Washington, DC — The U.S. Environmental Protection Agency prevents its scientists from examining health risks of coal combustion wastes being added to consumer, agricultural and commercial products even though the agency promotes these practices as safe, according to documents released today by Public Employees for Environmental Responsibility (PEER). Despite a scathing Office of Inspector General (IG) report earlier this year taking the agency to task for failing to complete a single safety review on the 60 million tons of coal ash and other combustion wastes entering the U.S. marketplace each year, EPA indicates that it has no intention of doing any risk assessments in the near future.
In a June 16, 2011 reply to the IG, EPA Assistant Administrator Mathy Stanislaus stated that while “protection of human health and the environment is a critical prerequisite to promoting the beneficial use of coal combustion residuals…we do not yet have a timeline for developing the evaluation process regarding the beneficial use” of coal wastes. He indicated EPA will wait until it finalizes regulations governing coal ash (2013, at the earliest) before considering dangers of how coal ash is actually used.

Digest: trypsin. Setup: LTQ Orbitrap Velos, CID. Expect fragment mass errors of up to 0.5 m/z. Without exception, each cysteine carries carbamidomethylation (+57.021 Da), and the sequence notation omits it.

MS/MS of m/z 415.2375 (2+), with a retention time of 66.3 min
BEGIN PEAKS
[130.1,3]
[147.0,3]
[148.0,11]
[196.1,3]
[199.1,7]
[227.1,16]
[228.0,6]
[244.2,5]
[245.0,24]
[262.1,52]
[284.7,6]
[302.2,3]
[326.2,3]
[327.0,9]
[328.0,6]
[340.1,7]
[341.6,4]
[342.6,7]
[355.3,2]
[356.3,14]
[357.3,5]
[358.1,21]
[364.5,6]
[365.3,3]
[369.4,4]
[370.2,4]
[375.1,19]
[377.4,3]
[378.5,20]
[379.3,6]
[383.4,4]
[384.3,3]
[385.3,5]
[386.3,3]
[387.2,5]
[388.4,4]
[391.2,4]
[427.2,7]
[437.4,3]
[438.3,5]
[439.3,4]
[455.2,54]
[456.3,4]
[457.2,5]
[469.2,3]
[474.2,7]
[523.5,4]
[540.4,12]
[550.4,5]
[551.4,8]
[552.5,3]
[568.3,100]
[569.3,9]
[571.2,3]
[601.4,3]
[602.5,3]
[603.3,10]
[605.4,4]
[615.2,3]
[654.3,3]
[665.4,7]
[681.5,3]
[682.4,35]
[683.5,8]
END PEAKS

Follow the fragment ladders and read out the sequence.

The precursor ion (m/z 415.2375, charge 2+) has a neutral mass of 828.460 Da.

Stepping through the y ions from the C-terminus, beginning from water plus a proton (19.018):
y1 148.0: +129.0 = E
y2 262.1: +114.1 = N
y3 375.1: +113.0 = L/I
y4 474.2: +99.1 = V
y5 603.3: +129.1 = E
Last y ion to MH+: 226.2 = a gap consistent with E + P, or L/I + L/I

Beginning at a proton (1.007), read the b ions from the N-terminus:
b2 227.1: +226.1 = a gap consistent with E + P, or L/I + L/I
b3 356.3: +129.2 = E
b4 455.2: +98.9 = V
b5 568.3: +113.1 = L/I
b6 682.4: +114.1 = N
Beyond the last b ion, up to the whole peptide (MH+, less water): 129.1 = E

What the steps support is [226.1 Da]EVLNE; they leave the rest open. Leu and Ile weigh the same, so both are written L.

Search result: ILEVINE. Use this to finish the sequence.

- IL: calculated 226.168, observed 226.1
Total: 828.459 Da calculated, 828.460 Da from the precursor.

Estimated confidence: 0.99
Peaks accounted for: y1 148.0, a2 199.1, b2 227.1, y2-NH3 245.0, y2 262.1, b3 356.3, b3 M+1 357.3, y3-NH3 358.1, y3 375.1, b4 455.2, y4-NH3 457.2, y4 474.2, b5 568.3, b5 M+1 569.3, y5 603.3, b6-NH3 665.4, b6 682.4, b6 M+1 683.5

“EPA just gave its IG the middle finger,” said PEER Executive Director Jeff Ruch, noting that most all of the safety information on coal ash in products comes from the industry. “Thanks to EPA, Congress and the public have no idea which, if any, applications of coal ash are safe or environmentally benign.”
Compounding this data gap, IG investigative materials PEER obtained under the Freedom of Information Act show EPA scientists’ safety concerns about coal ash are routinely “steamrolled” and ignored. Scientists could not even get the answer to the basic question of “What’s in this stuff?” For example –
- EPA gave an award to a company that sold coal ash in cement “by putting the mixture into plastic bags and selling it to customers at Home Depot” despite knowing of a prominent study finding that particulate matter in these wastes “caused a morbidity and mortality spike in humans”;
- Some coal combustion wastes have radiation levels comparable to those at Superfund sites but no warnings are issued for people living close to where these wastes are stored or used; and
- Officials downplayed scientific recommendations against including combustion wastes in agricultural products, such as livestock feeders and soil treatments.